Lit

She’s a proud one. 

In her belly, mostly flat and pigmented lightly,

she houses not many

and those who are there were lucky;

here, they live in kinship and union. 

Her fields are fruitful 

as are her cities of trade and youth. 

Young mothers with never-ending legs and hair 

witness in almost stenciled ways

the twenty-seven year-old herself

navigating this foreign realm of freedom. 

Men hardly catch up, in spite of gym routines, soft talks over hard liquor and

the willingness to fight for it. 

Meanwhile, truly, her new belonging is one of self-acceptance

and individuality; 

it’s all new to her. 

Until recently, prostitutes’ shabby sidelines were her place, waiting, 

over the course of decades, 

for yet another perpetrator;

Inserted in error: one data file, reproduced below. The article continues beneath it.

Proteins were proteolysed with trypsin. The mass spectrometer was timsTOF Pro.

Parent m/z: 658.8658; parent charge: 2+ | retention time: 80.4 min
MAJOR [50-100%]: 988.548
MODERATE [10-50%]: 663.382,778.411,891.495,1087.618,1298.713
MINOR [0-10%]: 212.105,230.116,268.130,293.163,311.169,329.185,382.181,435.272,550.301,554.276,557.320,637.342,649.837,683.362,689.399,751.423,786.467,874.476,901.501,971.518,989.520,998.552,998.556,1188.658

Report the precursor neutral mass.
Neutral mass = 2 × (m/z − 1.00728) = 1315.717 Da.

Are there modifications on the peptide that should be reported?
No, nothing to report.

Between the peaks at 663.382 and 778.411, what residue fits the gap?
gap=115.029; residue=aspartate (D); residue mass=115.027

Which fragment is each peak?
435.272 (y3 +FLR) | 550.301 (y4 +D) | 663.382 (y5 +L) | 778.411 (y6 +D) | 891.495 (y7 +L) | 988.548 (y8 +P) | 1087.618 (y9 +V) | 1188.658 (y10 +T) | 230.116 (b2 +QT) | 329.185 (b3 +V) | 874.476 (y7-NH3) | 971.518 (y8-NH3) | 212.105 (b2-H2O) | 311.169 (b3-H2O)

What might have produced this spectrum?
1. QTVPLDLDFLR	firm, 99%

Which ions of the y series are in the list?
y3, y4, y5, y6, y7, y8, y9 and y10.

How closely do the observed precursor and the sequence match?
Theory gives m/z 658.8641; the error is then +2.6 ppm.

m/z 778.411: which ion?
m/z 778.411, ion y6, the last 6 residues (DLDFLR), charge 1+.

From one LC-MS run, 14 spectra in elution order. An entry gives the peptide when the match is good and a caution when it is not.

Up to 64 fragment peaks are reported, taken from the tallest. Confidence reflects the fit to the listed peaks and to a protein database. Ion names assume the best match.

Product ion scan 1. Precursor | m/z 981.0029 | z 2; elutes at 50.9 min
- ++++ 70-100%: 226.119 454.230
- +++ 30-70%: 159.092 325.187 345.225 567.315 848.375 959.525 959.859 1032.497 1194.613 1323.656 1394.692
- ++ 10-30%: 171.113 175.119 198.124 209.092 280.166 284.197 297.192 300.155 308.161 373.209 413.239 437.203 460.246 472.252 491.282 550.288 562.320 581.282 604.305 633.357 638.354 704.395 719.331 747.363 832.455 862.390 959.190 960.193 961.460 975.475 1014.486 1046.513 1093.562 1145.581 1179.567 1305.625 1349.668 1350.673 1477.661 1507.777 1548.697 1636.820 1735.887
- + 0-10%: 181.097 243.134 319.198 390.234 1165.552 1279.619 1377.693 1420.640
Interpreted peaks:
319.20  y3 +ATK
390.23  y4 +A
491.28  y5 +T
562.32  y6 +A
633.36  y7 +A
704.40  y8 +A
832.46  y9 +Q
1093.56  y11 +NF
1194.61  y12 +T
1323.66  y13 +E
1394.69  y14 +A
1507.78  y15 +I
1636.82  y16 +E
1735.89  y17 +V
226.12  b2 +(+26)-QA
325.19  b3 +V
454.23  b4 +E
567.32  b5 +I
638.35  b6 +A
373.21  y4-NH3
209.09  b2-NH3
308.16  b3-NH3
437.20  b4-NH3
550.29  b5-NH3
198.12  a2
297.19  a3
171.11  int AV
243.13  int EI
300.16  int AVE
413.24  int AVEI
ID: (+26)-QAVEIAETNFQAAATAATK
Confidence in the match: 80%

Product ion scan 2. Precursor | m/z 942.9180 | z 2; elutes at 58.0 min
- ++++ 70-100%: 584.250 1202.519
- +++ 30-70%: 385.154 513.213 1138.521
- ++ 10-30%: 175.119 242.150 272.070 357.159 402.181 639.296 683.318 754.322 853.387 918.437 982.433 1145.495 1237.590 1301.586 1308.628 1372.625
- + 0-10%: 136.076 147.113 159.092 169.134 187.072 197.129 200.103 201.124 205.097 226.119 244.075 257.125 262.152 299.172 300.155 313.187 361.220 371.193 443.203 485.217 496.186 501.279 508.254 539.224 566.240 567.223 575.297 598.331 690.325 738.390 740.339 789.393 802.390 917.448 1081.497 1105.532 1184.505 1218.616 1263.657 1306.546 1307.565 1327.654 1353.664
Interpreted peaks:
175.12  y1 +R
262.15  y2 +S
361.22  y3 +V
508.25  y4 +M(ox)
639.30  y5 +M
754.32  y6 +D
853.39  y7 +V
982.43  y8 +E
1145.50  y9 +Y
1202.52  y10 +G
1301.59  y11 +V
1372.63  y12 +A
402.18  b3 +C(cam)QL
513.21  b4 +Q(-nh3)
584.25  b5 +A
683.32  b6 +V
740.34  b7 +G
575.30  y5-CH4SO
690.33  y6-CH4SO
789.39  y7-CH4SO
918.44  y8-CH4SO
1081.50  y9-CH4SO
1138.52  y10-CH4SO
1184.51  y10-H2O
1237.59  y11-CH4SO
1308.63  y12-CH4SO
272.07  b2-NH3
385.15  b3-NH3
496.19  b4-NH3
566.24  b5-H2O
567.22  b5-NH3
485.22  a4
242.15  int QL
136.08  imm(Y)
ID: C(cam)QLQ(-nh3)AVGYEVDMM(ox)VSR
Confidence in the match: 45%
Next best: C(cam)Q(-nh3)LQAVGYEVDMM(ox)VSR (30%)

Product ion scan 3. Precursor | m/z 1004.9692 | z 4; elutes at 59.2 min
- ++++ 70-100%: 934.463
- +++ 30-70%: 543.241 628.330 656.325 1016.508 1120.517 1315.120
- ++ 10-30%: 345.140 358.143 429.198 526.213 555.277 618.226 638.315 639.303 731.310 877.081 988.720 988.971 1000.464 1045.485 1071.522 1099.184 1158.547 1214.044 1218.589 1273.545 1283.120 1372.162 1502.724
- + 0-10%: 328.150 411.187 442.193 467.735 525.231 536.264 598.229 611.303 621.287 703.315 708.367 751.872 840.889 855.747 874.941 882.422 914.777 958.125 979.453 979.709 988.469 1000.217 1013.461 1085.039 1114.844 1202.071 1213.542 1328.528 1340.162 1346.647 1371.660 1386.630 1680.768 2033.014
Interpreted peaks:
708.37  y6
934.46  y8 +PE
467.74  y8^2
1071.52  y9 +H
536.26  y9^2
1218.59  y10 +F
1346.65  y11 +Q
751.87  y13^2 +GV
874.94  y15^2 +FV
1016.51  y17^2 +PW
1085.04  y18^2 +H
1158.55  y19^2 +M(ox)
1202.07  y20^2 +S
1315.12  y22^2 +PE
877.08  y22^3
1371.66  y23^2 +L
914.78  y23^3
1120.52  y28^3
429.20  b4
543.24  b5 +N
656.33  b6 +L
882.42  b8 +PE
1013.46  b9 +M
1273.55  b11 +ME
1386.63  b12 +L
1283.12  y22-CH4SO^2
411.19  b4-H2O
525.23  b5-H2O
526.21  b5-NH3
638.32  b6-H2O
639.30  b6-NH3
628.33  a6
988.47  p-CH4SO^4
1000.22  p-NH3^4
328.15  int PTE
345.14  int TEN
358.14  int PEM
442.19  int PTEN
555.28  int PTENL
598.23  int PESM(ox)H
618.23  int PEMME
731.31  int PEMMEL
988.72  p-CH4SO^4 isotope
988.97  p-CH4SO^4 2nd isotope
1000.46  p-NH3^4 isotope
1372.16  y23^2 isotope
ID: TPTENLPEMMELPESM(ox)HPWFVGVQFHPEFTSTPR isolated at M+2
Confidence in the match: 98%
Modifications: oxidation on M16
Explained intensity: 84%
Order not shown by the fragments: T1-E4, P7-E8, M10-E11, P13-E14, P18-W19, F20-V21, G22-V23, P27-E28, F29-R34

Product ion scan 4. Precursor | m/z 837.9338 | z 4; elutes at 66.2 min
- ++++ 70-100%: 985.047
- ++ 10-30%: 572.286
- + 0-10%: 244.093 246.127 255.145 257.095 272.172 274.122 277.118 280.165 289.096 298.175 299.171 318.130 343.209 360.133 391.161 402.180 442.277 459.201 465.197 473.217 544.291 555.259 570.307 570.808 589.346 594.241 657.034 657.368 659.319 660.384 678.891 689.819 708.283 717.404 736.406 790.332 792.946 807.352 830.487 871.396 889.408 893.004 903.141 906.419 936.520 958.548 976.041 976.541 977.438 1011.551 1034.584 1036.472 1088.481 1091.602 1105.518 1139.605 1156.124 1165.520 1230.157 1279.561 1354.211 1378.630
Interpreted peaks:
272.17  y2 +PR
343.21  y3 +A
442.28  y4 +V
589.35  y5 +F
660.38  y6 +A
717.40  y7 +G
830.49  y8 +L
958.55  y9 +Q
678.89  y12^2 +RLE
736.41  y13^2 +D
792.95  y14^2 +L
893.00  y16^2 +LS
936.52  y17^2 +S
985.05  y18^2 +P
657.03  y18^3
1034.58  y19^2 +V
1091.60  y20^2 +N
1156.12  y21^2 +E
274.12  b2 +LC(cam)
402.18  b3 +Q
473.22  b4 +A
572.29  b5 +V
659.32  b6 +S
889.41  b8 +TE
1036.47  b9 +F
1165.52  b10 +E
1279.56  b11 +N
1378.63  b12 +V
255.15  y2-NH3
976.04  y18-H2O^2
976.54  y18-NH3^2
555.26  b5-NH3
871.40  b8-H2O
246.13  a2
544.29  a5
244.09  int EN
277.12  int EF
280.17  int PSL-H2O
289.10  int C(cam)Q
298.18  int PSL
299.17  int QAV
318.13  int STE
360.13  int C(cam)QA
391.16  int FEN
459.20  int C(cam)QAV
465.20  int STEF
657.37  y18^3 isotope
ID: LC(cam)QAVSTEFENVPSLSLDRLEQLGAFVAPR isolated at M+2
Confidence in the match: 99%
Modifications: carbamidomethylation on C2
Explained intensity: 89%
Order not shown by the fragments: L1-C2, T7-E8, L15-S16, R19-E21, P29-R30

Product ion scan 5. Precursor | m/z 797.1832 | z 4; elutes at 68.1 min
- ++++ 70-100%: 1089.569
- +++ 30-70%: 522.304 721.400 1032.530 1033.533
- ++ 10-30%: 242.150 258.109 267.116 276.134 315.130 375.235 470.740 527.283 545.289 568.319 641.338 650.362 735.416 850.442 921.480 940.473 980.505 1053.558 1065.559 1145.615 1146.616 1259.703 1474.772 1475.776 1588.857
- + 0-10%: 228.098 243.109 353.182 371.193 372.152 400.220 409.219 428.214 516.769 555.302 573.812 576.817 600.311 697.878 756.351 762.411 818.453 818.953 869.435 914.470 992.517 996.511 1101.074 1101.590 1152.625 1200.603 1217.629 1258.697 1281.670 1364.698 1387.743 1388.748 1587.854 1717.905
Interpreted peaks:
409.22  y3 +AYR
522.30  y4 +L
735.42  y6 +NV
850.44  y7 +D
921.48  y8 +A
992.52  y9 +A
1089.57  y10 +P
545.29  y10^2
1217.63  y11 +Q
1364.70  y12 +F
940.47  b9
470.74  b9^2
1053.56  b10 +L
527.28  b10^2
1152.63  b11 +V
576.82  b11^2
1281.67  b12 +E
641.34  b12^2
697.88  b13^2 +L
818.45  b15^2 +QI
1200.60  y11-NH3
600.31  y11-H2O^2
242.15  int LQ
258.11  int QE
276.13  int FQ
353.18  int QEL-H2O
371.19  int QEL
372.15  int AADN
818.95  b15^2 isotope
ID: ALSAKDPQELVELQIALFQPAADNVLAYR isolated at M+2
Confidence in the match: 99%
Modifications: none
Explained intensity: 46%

brutality is her most vivid memory. 

So slowly but surely, sadness subsides these days,

Soviet facades crumble and

scars overgrow with Ivy and youthful dreams; 

they lie among the stars these days. 

Even though the exodus continues, this is an astounding beginning!

She’s quite flirtatious and irrevocably sure 

of the deal she offers: 

It’s a lot of losses in every part of her being,

a ritualized muscle of Catholic religiosity 

that’s just taken up a shy pilgrimage toward unresolved depths and truths 

and a promise of romance

joining, dividing, fusing inevitably 

east and west, 

and irresistibly so.